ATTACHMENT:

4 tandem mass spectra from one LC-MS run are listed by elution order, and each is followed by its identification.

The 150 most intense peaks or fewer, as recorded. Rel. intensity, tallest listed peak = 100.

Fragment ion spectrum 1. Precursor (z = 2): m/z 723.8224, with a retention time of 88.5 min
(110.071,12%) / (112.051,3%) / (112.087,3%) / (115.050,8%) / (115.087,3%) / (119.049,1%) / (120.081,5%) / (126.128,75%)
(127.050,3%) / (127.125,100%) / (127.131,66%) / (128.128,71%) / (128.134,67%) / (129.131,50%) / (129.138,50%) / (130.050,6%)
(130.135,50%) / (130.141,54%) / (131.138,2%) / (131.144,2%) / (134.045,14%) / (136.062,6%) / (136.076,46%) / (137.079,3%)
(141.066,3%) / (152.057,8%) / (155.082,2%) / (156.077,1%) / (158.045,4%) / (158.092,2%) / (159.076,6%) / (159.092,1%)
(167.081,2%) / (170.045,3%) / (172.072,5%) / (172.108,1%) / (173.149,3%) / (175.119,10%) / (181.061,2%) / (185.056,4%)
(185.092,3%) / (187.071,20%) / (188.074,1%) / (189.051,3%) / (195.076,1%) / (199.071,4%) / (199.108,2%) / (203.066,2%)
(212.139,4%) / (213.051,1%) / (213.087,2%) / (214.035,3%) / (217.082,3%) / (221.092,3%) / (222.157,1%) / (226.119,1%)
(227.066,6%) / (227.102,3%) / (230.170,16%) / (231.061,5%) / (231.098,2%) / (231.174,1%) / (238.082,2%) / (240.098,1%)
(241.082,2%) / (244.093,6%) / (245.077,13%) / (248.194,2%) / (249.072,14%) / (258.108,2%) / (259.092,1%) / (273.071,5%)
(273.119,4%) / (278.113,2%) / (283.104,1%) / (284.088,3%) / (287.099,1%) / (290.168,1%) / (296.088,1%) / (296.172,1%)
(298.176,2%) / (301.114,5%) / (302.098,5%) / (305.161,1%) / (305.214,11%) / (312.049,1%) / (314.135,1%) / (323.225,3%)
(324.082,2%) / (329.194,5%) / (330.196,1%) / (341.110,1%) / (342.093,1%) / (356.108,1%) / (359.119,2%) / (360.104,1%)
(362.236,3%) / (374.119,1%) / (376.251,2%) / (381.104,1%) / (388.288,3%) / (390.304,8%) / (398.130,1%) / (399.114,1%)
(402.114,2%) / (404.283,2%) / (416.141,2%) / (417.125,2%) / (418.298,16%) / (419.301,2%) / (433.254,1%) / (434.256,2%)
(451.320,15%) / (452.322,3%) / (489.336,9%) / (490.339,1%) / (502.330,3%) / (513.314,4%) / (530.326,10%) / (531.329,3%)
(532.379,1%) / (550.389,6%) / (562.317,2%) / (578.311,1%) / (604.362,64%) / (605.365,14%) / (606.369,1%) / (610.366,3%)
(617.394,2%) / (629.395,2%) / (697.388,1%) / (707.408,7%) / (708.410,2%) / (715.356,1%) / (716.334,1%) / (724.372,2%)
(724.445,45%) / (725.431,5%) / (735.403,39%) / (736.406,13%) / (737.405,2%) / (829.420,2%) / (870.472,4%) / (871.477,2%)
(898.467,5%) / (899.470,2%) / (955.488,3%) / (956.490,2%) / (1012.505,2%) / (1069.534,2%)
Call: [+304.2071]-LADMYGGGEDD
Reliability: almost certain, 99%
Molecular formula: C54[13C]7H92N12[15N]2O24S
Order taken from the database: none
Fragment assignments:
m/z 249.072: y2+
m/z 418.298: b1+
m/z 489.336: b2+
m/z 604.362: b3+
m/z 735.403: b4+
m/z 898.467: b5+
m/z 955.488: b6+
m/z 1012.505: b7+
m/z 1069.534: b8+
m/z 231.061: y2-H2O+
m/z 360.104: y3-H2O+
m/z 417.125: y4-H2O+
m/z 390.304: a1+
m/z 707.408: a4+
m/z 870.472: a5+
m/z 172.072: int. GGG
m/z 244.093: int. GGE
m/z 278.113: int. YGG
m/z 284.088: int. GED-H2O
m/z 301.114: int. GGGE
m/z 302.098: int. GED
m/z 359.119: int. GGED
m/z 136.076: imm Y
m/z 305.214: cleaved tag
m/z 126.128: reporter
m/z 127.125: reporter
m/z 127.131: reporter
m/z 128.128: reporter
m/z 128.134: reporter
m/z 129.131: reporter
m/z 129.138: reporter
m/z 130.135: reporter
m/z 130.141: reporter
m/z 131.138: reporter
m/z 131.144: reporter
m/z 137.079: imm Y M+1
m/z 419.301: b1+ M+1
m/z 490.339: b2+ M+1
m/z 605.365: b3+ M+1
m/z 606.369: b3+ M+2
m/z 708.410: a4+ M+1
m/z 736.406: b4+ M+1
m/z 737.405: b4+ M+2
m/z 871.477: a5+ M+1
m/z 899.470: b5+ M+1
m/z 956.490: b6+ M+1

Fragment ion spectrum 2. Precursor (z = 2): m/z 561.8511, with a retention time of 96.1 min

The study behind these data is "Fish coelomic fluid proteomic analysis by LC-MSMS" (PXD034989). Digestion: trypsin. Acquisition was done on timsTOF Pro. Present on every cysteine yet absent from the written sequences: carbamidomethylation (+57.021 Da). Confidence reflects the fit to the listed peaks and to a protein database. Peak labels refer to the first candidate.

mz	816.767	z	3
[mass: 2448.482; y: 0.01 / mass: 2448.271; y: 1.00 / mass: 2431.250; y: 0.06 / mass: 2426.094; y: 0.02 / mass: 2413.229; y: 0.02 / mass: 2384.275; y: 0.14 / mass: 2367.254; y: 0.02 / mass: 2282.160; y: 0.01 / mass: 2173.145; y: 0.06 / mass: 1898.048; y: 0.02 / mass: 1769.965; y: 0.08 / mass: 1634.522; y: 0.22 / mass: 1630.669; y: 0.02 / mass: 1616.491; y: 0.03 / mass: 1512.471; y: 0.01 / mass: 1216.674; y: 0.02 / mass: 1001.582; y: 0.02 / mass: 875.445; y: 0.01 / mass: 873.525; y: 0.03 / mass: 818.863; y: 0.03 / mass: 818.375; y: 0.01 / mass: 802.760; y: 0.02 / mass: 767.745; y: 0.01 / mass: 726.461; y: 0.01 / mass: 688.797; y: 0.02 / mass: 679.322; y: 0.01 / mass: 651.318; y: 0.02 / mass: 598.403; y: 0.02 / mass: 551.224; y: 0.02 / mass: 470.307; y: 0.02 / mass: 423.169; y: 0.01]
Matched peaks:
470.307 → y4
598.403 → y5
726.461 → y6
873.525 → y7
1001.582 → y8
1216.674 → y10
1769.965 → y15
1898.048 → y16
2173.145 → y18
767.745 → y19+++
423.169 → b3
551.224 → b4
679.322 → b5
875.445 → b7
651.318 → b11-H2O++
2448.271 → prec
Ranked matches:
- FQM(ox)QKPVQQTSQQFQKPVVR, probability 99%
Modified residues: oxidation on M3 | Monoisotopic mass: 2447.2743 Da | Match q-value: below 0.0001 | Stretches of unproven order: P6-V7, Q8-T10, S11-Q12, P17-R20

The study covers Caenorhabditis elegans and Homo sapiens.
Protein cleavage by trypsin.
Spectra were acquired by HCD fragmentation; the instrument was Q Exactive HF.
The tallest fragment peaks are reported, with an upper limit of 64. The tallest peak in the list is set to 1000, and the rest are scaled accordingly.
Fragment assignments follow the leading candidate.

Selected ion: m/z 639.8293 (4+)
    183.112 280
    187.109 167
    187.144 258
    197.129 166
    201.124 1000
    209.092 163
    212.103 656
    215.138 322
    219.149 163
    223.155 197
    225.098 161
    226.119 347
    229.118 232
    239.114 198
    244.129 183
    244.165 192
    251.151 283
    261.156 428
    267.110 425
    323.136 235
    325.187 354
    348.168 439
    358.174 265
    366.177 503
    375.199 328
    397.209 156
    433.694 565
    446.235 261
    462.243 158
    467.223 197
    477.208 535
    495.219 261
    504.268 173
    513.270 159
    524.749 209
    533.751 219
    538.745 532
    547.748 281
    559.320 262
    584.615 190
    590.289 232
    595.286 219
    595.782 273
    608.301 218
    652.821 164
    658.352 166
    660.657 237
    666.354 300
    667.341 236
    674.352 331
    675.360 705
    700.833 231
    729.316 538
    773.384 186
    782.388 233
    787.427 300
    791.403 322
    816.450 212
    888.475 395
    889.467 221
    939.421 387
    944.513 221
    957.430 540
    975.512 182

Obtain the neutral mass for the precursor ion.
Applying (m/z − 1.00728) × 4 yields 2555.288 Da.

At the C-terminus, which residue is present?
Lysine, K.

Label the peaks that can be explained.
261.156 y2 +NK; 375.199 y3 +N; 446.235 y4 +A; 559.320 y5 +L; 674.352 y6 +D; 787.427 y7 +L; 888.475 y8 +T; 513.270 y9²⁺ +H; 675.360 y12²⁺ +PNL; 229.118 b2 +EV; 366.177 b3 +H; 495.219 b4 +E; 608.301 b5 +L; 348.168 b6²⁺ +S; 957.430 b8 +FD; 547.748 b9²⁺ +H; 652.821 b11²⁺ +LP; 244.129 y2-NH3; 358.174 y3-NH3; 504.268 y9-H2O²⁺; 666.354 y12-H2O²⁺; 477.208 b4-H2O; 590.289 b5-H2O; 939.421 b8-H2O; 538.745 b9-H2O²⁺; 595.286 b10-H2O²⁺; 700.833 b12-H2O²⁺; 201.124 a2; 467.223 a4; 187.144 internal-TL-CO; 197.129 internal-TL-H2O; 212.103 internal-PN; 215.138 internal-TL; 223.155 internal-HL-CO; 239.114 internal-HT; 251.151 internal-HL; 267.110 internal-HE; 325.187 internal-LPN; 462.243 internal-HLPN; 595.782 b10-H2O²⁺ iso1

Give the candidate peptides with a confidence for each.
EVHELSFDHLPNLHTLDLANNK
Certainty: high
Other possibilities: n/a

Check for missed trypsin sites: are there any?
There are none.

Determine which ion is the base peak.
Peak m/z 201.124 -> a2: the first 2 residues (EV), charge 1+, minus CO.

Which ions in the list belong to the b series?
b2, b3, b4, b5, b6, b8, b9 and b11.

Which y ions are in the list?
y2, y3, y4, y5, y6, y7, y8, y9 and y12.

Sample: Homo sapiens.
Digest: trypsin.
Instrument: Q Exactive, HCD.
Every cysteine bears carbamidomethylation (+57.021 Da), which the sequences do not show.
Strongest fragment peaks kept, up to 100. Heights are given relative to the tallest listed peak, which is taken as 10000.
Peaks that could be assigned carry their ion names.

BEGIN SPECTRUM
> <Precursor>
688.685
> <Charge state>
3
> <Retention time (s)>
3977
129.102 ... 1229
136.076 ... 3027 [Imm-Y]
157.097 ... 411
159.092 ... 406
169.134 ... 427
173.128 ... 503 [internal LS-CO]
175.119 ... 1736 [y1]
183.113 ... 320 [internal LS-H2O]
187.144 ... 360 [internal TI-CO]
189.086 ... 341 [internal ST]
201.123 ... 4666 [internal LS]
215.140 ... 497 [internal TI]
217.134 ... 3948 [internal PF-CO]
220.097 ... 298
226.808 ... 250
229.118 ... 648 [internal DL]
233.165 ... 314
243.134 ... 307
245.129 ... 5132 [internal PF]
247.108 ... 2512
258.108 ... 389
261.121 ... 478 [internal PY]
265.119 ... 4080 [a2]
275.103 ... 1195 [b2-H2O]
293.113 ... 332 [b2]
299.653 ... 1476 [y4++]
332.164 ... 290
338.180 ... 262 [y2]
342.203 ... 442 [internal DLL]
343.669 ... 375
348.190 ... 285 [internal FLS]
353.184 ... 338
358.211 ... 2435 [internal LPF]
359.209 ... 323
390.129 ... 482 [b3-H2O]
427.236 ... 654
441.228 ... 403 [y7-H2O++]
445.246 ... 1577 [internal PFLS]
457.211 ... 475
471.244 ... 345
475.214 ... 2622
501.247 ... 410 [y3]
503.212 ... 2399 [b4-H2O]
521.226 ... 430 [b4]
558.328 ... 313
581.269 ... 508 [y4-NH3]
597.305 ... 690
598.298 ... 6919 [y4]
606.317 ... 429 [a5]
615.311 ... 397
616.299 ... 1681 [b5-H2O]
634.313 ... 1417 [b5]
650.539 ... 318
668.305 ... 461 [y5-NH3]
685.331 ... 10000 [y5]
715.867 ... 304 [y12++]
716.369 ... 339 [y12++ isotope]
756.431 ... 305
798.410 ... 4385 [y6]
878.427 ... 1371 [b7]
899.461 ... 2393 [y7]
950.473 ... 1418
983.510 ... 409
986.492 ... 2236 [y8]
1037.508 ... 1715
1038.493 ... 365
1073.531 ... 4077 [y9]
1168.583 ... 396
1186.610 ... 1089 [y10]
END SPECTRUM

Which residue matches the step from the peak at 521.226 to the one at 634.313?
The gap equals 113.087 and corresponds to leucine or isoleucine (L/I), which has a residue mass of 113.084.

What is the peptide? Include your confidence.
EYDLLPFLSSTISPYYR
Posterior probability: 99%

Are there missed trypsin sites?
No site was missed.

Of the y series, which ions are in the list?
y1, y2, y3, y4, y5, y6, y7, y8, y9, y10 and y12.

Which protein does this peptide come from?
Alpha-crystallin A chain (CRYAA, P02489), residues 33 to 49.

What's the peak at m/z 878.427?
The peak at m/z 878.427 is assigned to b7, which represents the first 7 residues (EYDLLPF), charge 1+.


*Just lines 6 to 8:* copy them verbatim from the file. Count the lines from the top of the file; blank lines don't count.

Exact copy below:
(130.135,50%) / (130.141,54%) / (131.138,2%) / (131.144,2%) / (134.045,14%) / (136.062,6%) / (136.076,46%) / (137.079,3%)
(141.066,3%) / (152.057,8%) / (155.082,2%) / (156.077,1%) / (158.045,4%) / (158.092,2%) / (159.076,6%) / (159.092,1%)
(167.081,2%) / (170.045,3%) / (172.072,5%) / (172.108,1%) / (173.149,3%) / (175.119,10%) / (181.061,2%) / (185.056,4%)